There is a less minor caveat. LifeX funds are available only on individual life (male or female). But when I build financial plans for married couples, I aim the secure income sleeve toward the fulfillment of “required/inflexible” expenses. While a few such expenses may approximately halve at the passing of one spouse (e.g., groceries), most do not (property taxes, utilities… worst of all is income taxes, which often rise). Moreover, the bedrock tool for covering inflexible expenses, Social Security, also declines when one spouse passes. Buying half the inflexible income tied to each spouse’s life will often be far inferior to a joint-life solution, even though the latter would of course be more expensive.
Granted, there are difficulties. For example, there are already four separate funds for each relevant birth year (male/female and nominal/inflation-protected),8 and each fund must attract sufficient assets to work properly,9 since they are all independent, self-funding pools (see below). It is highly doubtful separate funds could be launched for numerous combinations of ages.
The less-than-ideal way a joint life fund would likely have to work is that a fund’s actuarial calculation would assume a male and female born in the same year, and a real-life couple would have to buy the fund with the birth year of the younger spouse. For spouses with a wide enough age difference, this may not be economical. Nonetheless, the advantages would be well worth it for many couples of similar ages. For now, I plan to purchase LifeX funds for each such spouse and hope that a joint life alternative emerges before the older spouse turns 80.10
#3: Beginning now or later, and #4: No death benefit, surrender value, or other riders
The rationale behind my request for SPIA/DIA availability beginning whenever we wish was to preserve flexibility (a) for investors who don’t need their income to begin until later, but wish to lock it in safely now; and (b) for investors who would prefer the “technical liquidity” (per Wade Pfau’s terminology) of a TIPS ladder for the early years of income – most notably because plans change.
Ironically, I requested the zero-rider option to reduce flexibility in exchange for maximizing income per dollar invested.
I am satisfied with Stone Ridge’s decision to chart a middle course between offering the benefits of flexibility and the benefits of not-flexibility. Specifically, while investors can buy LifeX funds as early as age 60, they have the flexibility to buy or sell shares until age 80. And should fund owners pass away before the age-80 conversion to a successor fund, they receive the full value of their remaining shares at NAV. After that, the “not-flexibility” kicks in and the mystical mortality magic is invoked.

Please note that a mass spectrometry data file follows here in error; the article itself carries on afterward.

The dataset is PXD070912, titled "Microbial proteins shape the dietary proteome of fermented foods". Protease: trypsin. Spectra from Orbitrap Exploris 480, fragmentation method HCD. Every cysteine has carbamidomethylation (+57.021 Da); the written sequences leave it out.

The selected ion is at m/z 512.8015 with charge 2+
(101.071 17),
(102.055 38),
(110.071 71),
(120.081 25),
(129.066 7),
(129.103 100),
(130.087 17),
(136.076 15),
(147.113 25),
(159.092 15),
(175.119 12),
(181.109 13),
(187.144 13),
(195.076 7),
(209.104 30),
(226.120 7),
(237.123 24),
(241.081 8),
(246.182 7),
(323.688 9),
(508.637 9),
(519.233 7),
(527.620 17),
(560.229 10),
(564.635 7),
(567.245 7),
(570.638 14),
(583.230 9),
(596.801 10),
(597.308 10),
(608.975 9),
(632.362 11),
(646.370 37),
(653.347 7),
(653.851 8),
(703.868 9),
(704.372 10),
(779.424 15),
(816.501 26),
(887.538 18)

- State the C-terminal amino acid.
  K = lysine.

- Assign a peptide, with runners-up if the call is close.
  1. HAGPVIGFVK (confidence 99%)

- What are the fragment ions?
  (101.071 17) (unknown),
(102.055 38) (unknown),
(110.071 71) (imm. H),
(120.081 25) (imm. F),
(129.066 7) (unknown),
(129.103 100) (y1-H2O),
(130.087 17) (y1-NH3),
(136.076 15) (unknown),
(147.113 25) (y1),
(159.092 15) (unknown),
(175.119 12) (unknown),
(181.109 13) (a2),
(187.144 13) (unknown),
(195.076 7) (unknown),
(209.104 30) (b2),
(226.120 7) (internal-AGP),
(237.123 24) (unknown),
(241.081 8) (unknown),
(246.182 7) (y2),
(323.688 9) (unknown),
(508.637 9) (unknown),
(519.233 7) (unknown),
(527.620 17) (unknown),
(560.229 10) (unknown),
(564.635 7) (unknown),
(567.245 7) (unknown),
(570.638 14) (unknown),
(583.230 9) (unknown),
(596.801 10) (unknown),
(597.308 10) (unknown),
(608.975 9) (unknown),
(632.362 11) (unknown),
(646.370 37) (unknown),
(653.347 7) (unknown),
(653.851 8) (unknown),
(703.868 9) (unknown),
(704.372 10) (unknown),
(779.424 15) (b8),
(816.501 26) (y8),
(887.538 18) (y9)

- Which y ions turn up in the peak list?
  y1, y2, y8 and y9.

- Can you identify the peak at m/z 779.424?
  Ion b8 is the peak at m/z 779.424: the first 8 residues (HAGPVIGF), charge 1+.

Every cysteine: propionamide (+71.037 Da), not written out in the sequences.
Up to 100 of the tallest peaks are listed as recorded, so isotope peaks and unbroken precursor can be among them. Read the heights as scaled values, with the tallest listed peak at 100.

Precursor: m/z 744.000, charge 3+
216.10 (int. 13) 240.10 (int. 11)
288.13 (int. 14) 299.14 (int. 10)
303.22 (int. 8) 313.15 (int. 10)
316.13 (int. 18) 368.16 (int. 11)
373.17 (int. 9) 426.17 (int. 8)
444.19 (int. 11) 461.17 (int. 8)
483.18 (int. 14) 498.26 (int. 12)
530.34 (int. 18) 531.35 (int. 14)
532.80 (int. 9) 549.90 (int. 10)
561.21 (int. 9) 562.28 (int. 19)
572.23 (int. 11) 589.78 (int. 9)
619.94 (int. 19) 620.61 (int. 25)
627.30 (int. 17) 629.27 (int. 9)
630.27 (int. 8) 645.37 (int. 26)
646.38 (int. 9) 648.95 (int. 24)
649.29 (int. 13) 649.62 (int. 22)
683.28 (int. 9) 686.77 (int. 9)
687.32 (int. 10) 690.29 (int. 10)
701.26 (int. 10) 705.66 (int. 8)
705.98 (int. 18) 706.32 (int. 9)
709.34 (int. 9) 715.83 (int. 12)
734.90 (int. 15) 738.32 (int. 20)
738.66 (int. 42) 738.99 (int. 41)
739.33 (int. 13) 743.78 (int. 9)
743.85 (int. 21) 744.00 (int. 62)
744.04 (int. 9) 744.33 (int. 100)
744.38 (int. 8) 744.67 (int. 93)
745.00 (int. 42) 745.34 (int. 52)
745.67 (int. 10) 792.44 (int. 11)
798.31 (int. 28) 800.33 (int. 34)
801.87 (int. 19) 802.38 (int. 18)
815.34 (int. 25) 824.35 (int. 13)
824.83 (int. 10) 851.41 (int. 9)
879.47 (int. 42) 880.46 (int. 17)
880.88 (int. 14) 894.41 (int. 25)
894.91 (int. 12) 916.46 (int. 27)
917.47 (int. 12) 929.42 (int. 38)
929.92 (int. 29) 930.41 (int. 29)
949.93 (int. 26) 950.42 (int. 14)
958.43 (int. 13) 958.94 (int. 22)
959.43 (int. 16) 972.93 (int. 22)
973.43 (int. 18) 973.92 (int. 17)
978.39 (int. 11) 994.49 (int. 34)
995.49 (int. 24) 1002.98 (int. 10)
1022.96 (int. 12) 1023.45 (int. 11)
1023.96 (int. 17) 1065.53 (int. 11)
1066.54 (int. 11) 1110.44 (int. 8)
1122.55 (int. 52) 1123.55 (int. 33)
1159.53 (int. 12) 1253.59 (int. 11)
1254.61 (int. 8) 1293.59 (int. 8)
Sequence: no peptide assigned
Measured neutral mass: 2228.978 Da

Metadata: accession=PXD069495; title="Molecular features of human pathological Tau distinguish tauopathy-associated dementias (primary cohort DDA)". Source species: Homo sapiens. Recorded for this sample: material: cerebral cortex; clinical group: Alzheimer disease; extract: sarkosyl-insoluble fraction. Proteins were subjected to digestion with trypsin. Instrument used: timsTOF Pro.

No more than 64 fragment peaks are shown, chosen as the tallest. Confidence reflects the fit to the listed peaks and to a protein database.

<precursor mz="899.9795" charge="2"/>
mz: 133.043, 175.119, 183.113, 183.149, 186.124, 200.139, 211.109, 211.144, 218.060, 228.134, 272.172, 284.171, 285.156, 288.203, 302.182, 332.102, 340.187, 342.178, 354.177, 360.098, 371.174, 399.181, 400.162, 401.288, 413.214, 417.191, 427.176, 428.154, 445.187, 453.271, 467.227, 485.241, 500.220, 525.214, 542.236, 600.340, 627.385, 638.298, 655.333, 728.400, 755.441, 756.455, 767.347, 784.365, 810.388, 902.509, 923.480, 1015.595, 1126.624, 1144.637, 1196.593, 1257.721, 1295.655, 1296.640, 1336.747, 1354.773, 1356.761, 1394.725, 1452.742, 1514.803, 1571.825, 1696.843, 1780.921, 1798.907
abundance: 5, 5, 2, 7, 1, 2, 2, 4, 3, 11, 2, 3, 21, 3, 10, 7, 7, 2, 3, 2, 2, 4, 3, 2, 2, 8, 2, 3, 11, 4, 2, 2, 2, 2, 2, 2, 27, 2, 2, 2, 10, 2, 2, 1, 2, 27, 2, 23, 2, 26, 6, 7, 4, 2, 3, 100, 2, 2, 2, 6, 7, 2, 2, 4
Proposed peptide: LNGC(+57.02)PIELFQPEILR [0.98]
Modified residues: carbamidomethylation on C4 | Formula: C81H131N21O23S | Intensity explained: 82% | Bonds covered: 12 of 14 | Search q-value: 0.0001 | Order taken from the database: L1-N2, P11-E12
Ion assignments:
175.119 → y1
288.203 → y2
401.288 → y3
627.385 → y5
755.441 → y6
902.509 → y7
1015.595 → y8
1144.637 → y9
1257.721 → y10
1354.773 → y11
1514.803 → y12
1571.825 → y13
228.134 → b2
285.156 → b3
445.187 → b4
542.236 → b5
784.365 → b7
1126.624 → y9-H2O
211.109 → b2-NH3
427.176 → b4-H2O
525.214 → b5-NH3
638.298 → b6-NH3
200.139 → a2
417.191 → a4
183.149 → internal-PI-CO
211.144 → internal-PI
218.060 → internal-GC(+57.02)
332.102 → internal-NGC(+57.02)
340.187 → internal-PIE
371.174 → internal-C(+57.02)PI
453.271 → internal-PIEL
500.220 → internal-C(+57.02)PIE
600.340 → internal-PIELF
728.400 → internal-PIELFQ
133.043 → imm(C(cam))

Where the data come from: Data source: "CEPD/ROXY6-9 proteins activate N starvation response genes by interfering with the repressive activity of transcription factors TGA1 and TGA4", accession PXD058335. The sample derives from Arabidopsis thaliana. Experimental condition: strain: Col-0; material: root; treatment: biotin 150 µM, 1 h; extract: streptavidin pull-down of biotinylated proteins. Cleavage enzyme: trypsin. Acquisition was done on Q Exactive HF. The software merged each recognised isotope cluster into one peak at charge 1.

This flexibility has behavioral advantages. (“Don’t worry, just buy it now, start taking the income, and you can decide down the road if you want to drop it.” But you’ll be used to it by then, so you won’t.)
It has other advantages. For example, the investor who wishes to lock in (now) income commencing in the future can arrange a decent facsimile by buying now and reinvesting the income until it is needed. This involves some reinvestment risk, but far less interest rate risk than would be incurred by waiting to purchase until the desired income start date. It also creates an opportunity for beneficial gamesmanship, in the form of revisiting an investor’s health before the fund conversion.
The disadvantage is that the mortality credits effectively only accrue past age 80, marginally reducing the payout rate. But it is marginal. For example, a scenario analysis the folks at Stone Ridge ran for me showed that in exchange for 10 years of liquidity, a 70-year-old male could still receive approximately 96% of the annual payout that would be available if everything locked in immediately. This is because mortality between 70 and 80 is quite low among the healthy group of investors who would be expected to purchase these funds.